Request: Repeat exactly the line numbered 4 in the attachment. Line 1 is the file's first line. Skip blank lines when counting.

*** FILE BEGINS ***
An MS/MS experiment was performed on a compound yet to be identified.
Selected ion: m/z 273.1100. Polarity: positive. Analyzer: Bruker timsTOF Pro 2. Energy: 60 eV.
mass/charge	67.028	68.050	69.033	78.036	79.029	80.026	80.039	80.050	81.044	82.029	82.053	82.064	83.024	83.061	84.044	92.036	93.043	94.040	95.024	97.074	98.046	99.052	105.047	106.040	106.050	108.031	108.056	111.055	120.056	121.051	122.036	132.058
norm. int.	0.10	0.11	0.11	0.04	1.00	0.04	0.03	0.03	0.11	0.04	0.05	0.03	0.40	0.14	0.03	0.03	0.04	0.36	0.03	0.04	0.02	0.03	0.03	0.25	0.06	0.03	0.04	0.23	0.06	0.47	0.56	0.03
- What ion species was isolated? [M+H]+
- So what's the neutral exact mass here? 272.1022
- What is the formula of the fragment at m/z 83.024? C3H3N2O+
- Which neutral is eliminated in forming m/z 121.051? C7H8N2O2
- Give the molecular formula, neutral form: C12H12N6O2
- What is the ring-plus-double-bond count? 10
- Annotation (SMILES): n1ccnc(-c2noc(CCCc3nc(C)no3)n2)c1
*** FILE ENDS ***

norm. int.	0.10	0.11	0.11	0.04	1.00	0.04	0.03	0.03	0.11	0.04	0.05	0.03	0.40	0.14	0.03	0.03	0.04	0.36	0.03	0.04	0.02	0.03	0.03	0.25	0.06	0.03	0.04	0.23	0.06	0.47	0.56	0.03